“...all hierarchical distinctions have been, literally, exhausted and invalidated.”—Clement Greenberg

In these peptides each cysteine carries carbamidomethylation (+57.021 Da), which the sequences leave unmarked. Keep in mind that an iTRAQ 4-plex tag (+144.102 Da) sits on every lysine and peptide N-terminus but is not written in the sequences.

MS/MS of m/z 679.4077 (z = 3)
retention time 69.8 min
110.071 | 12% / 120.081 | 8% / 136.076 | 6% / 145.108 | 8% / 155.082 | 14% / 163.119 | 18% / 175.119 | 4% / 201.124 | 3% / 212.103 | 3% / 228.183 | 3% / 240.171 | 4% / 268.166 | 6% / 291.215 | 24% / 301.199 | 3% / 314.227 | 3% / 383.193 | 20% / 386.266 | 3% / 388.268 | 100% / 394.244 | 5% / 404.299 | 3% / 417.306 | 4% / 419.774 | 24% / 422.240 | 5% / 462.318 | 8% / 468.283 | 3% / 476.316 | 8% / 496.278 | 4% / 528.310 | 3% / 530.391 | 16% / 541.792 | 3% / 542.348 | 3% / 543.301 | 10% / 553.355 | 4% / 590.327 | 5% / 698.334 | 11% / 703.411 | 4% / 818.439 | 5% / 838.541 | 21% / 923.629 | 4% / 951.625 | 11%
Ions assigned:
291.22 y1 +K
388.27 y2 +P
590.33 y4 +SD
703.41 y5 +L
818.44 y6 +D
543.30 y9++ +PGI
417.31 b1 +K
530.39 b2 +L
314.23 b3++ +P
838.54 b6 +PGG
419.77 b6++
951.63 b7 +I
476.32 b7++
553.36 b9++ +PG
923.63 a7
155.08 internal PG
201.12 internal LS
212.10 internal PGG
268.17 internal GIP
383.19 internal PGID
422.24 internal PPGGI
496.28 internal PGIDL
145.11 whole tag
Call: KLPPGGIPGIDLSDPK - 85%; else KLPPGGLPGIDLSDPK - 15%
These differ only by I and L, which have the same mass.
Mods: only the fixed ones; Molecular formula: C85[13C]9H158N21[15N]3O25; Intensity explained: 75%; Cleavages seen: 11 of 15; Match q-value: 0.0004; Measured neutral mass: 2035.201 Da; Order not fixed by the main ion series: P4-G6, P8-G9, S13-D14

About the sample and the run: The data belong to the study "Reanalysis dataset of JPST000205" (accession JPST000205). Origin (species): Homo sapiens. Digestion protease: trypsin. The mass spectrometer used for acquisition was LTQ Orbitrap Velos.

The term “all-over picture” was coined by Greenberg in his 1948 essay “The Crisis of the Easel Picture.” Tracing the origins of the phenomenon to the consistency of light, color, and gesture in Monet’s Impressionist paintings and Picasso’s Cubist paintings, Greenberg hailed the arrival in the work of New York's mid-century avant-garde of what he called “polyphonic,” “decentralized,” and “uniform” compositions similar to those of repeated wallpaper decorations. The term was first used to refer to the gestural compositions of Jackson Pollock and Mark Tobey, and later for the color fields of Barnett Newman and Ad Reinhardt. Abandoning the traditional elements of easel painting, such as focal point and pictorial hierarchies, what are now often referred to as allover compositions extend indefinitely to all four edges of the canvas and treat the entirety of the surface evenly. Many of conceptual artist Sol Lewitt's iconic “wall drawings” bring a larger scale and a scientific precision to allover abstraction. Contemporary artists such as Mark Bradford and Dan Colen use new mediums and techniques to create allover compositions, demonstrating the continued prevalence of the tendency.